Another report found a positive correlation between the quality of a hospital and positioning a physician leader as the chief executive officer (CEO). As a comparison of relative income, a New York Times analysis found that the average compensation of hospital CEOs is more than twice the average compensation of general doctors.

Plus, physicians who decide to open their own practice are essentially starting and managing a business. This demands the same broad-reaching business administration know-how as running any independent business, from managing people to business planning. Aside from healthcare leadership positions in hospitals and other healthcare organizations, managing a private practice is perhaps the most direct application of the range of skills gained in a healthcare MBA program.

Clearly, the knowledge, skills and credentials imparted by a quality healthcare MBA program are applicable to many aspects of a physician’s work and potential career opportunities. Whether interested in improving direct patient care, pursuing leadership positions or starting a private practice, the integration of healthcare experience and advanced business education can help physicians work meet their professional goals.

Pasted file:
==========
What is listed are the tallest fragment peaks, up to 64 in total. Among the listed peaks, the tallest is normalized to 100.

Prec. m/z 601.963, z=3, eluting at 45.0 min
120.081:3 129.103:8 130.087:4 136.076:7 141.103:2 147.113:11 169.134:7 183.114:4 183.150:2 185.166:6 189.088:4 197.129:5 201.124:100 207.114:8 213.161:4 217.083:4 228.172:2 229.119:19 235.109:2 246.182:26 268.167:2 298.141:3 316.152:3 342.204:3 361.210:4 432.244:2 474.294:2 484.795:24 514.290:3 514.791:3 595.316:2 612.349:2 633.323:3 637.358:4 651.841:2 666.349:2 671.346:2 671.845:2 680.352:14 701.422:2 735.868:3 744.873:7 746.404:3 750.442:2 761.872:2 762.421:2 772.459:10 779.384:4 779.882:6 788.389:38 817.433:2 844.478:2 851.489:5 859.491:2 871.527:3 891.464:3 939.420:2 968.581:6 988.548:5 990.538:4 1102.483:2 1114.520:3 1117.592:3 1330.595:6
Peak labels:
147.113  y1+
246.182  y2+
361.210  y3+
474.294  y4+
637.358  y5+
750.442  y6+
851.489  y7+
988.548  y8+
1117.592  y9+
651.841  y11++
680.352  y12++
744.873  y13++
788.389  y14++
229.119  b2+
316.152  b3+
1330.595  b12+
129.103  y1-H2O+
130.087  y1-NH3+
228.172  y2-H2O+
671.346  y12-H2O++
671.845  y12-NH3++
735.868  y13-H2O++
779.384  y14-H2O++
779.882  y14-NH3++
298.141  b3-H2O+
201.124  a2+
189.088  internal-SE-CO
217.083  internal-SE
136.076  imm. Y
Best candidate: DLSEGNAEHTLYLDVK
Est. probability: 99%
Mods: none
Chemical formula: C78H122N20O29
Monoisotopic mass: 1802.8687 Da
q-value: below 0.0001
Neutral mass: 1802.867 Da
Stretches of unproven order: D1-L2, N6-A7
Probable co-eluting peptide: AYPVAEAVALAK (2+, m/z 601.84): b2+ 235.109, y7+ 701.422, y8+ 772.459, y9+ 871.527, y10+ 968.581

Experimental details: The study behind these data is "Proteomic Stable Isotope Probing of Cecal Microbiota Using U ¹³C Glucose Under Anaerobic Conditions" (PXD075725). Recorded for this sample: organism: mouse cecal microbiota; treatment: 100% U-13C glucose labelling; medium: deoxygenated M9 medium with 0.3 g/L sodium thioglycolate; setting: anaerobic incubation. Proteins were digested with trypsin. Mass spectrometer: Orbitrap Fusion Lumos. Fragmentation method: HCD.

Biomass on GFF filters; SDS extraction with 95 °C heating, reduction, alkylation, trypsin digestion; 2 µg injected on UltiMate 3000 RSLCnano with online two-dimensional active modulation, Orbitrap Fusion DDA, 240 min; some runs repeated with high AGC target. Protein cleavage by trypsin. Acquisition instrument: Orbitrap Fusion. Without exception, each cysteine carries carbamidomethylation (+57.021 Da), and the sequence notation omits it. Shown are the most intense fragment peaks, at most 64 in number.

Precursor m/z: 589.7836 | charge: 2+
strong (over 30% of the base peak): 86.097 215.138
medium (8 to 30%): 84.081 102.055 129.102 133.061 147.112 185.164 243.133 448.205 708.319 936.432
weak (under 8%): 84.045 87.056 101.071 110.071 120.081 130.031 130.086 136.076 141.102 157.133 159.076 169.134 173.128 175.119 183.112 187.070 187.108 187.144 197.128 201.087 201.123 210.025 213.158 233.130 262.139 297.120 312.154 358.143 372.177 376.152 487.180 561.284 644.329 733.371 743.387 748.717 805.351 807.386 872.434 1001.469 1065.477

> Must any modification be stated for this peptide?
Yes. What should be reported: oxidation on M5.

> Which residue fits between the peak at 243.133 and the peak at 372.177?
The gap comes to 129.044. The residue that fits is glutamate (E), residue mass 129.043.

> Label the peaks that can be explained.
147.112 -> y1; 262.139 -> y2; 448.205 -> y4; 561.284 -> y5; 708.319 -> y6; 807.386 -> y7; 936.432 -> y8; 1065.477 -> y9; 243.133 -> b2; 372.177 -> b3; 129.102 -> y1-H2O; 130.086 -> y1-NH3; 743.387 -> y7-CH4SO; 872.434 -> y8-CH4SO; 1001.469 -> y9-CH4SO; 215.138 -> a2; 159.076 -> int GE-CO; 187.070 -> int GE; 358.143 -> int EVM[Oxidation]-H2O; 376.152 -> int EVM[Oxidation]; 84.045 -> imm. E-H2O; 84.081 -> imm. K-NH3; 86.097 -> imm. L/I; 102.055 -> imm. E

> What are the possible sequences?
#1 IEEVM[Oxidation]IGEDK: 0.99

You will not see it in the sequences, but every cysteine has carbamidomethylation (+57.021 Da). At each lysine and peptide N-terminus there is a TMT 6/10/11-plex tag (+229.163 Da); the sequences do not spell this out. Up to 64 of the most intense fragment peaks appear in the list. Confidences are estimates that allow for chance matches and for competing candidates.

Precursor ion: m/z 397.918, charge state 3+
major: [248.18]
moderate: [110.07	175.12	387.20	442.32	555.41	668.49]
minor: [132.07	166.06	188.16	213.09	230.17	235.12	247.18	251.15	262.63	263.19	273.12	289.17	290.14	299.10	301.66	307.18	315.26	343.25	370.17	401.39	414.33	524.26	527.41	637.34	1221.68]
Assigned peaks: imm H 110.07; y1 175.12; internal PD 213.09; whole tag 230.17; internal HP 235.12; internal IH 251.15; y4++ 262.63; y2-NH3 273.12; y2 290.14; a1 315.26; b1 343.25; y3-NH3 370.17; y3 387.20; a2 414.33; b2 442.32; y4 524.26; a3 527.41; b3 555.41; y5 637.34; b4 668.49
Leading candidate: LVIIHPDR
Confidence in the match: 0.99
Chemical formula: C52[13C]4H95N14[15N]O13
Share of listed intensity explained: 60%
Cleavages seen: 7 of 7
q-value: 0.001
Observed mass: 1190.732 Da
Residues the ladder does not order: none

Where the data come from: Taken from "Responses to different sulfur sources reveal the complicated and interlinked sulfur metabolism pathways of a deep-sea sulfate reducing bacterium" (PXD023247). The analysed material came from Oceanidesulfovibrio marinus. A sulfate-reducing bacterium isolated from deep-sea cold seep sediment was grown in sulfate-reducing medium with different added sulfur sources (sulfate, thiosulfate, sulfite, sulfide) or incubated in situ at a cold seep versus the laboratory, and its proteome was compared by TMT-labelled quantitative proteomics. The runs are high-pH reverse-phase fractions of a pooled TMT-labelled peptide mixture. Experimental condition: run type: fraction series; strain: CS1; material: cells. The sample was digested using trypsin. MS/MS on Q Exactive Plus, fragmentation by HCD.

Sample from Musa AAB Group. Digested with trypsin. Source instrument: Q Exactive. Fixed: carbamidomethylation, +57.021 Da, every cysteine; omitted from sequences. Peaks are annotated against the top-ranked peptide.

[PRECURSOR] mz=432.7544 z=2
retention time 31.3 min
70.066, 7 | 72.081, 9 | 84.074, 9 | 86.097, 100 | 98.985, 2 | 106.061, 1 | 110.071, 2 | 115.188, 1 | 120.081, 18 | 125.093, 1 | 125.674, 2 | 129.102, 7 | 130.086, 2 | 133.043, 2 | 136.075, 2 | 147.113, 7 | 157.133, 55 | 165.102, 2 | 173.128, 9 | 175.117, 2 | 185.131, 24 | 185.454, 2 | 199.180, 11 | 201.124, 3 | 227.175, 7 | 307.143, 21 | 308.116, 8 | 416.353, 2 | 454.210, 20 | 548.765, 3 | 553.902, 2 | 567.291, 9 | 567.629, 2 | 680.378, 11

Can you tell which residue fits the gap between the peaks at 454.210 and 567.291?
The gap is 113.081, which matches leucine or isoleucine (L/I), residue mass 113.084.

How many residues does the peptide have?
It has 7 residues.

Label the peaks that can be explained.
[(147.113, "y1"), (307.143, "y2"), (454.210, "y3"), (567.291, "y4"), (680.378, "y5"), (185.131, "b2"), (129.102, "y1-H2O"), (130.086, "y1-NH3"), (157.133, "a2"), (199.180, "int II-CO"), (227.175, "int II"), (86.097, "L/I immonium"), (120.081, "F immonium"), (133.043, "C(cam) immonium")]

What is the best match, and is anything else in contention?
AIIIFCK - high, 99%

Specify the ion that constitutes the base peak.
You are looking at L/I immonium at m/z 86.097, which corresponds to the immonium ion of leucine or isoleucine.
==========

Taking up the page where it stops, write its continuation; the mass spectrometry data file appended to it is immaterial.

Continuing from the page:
Learn more about Boise State University’s online MBA program with an Emphasis in Healthcare Leadership.


Sources:

NCBI: Competitive Advantage of MBA for Physician Executives: A Systematic Literature Review

IZA: Physician-Leaders and Hospital Performance: Is There an Association?

MBA Crystal Ball: Why Doctors Are Joining MBA Programs

The White Coat Investor: Is an MBA Worth It for an MD?

CareCloud: Why Physician MBA Degrees Are Worth the Investment

Harvard Medical School: Do You Need an MBA to Be a Physician Leader?

STAT: So Long, Hippocrates. Medical Students Choose Their Own Oaths

The New York Times: Medicine’s Top Earners Are Not the M.D.s

Software Advice: Should You Get a Health Care MBA? The Experts Weigh In